During most of the War for Independence, Abigail remained in Quincy managing the farm and finances of the family. Several battles were fought near the property while John was relatively safe on political missions.

Between 1778 and 1779, John Adams was assigned as the American representative to France, spending time in Paris and working on peace negotiations with the French and British. In 1784, Abigail arrived in France with her daughter, also named Abigail. The family then moved to London in 1785, as John became the first United States ambassador to Great Britain.

By 1788, the family had returned to Massachusetts and Abigail was hoping for a normal life again. It wasn’t to happen. A few months later, John was selected to be George Washington’s Vice President; the office John held for eight years. The family was moved to New York then Philadelphia. In the years during the Washington administration, Abigail formed a close friendship with Martha Washington; and the two worked together greeting visitors.

Abigail’s primary interests were more political and intellectual than simply entertaining however. She continued to press Washington’s administration for equal property rights for women. She also campaigned for the end of slavery and for equal education for blacks. In 1791, she wrote of a young black boy she was tutoring, “(he is) a freeman as much as any of the young men and merely because his face is black, is he to be denied instruction? How is he to be qualified to procure a livelihood? I have not thought it any disgrace to take him in and teach him both to read and write.”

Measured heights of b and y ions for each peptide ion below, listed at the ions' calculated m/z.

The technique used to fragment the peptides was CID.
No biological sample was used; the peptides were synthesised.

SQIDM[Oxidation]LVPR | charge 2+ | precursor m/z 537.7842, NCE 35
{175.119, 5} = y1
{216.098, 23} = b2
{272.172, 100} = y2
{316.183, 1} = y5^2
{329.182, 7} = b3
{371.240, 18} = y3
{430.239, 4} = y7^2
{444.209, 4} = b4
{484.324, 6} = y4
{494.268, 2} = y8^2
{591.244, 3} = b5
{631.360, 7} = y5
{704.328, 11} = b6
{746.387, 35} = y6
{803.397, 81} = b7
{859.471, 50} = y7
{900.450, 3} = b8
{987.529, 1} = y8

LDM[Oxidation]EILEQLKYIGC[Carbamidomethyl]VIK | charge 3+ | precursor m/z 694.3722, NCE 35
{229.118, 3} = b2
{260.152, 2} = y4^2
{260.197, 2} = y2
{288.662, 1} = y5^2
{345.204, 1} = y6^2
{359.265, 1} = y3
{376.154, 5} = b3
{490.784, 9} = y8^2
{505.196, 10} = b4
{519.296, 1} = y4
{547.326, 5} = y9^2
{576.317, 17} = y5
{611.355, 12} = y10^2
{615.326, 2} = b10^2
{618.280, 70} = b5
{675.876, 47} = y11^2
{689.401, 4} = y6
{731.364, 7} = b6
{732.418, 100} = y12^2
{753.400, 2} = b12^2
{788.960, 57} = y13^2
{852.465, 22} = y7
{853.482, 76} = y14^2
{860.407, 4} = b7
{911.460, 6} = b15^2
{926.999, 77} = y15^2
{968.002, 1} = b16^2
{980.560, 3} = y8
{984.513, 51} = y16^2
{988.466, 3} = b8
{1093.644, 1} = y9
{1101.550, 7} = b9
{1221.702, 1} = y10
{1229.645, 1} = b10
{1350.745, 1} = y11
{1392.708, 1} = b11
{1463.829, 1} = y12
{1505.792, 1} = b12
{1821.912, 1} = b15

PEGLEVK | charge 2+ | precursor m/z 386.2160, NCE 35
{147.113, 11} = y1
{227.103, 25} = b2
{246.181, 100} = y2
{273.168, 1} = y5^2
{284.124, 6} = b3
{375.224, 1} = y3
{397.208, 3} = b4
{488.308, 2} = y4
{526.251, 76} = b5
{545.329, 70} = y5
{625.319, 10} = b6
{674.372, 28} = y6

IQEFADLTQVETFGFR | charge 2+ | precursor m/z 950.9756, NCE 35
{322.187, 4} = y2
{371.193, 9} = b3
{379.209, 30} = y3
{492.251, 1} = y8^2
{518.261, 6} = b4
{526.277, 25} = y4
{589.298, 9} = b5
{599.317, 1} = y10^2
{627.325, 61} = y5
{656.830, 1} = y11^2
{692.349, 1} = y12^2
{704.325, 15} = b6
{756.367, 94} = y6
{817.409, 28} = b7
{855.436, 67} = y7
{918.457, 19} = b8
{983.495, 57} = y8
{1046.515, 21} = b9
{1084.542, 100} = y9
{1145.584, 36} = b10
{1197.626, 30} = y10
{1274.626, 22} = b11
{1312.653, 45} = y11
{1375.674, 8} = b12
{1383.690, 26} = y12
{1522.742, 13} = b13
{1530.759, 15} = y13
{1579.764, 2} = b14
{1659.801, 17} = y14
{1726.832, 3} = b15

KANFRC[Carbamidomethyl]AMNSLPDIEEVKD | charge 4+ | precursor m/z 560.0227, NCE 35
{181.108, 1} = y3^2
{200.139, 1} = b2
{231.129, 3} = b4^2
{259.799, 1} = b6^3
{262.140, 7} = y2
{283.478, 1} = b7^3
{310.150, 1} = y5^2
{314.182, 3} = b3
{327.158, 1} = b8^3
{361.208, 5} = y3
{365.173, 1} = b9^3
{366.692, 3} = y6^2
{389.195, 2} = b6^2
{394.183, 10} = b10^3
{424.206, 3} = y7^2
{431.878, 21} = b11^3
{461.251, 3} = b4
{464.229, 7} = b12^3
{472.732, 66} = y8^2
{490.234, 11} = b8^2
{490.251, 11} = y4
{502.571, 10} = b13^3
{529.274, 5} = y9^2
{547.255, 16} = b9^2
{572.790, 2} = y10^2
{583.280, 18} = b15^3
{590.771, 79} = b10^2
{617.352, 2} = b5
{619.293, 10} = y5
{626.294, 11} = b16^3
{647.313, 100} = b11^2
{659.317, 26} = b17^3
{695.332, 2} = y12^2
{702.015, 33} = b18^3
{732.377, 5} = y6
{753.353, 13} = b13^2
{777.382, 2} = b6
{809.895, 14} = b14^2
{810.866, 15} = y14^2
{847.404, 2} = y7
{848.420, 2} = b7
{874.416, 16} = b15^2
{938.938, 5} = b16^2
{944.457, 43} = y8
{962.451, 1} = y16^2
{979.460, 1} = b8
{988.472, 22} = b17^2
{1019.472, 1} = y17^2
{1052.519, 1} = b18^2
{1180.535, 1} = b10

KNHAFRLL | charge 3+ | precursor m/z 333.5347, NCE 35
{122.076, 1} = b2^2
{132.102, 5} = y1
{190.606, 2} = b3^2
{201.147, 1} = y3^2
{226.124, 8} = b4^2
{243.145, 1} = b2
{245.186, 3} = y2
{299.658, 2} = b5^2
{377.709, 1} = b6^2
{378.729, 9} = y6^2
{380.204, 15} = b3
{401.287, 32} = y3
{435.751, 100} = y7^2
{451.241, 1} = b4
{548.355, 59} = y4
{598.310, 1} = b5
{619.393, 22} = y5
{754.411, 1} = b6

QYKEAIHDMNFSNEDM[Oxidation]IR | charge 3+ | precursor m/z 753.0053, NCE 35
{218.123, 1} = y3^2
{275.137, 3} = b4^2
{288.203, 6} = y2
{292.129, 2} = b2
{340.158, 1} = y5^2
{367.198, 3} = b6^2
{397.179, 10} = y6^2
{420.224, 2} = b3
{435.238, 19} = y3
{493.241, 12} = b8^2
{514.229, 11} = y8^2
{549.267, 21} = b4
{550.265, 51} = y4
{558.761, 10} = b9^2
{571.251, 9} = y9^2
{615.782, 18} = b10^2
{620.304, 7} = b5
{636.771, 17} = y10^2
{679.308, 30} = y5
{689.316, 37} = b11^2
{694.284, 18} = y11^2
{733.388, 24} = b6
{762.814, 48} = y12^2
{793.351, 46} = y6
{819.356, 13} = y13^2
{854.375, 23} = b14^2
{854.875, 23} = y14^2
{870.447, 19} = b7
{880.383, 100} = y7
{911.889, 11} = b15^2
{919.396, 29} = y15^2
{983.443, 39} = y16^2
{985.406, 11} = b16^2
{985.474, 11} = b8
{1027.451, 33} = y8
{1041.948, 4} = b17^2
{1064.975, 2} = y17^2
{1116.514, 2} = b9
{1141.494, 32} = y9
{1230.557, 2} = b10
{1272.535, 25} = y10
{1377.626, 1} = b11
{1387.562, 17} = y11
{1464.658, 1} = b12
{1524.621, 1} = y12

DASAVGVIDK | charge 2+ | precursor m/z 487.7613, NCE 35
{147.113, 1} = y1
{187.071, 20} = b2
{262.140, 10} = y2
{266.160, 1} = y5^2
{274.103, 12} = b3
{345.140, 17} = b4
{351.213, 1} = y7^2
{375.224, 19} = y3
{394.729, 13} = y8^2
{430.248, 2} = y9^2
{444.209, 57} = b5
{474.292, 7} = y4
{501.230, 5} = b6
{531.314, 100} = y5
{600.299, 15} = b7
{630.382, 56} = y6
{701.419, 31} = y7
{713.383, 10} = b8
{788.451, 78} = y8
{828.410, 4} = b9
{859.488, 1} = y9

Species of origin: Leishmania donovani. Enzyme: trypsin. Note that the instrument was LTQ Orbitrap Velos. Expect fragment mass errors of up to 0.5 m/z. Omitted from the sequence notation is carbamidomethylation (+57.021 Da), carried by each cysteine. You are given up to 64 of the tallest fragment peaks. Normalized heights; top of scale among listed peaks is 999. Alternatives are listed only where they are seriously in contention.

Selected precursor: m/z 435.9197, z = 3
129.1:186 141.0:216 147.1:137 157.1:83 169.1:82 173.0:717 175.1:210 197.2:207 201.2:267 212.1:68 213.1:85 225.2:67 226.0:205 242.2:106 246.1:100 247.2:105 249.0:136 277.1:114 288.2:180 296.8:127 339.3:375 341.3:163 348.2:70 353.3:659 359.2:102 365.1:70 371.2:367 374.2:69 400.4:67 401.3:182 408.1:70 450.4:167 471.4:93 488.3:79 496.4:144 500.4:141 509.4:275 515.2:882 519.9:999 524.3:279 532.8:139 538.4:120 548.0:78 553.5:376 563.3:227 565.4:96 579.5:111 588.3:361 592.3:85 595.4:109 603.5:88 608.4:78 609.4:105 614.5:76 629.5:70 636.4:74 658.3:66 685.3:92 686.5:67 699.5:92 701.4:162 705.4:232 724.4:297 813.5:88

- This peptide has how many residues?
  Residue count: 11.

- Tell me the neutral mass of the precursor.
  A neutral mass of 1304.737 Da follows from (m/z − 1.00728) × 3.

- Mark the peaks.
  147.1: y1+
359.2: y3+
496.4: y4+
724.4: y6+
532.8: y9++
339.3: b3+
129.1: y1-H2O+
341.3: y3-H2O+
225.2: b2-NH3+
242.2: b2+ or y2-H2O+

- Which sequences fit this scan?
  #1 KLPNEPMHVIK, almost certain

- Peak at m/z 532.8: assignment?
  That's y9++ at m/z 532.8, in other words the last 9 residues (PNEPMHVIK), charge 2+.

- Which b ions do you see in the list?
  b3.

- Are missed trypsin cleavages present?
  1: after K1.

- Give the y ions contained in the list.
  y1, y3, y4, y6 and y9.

When John became President himself in 1797, he was anxious to have his wife by his side. He wrote, “I never wanted your advice and assistance more in my life. . . The times are critical and dangerous, and I must have you here to assist me.” In 1800, John and Abigail were the first to move into the President’s House, now known as the White House, in the new town of Washington. The house was unfinished and drafty; and Abigail’s health suffered.

After John lost his reelection bid in 1801, the family returned to Quincy. Abigail was happy to relinquish the strains of public life. She continued to exchange letters with significant political figures including President Thomas Jefferson, with whom she corresponded until her death. She was also a friend of Dolley Madison, wife of James Madison, all through her husband’s administration.

Abigail Adams is probably best known for the letters she exchanged with her husband over the years. Abigail and John exchanged over 1,200 letters (her grandson published most of the letters in 1848). Throughout Abigail’s life, John Adams continued to request his wife’s advice and opinions on political matters. Her letters comprise an important record of the events in the early history of the U.S. and in the beginning of the women’s rights movement. Abigail, as a high profile person, also made early pronouncements for the cause of equal justice for slaves.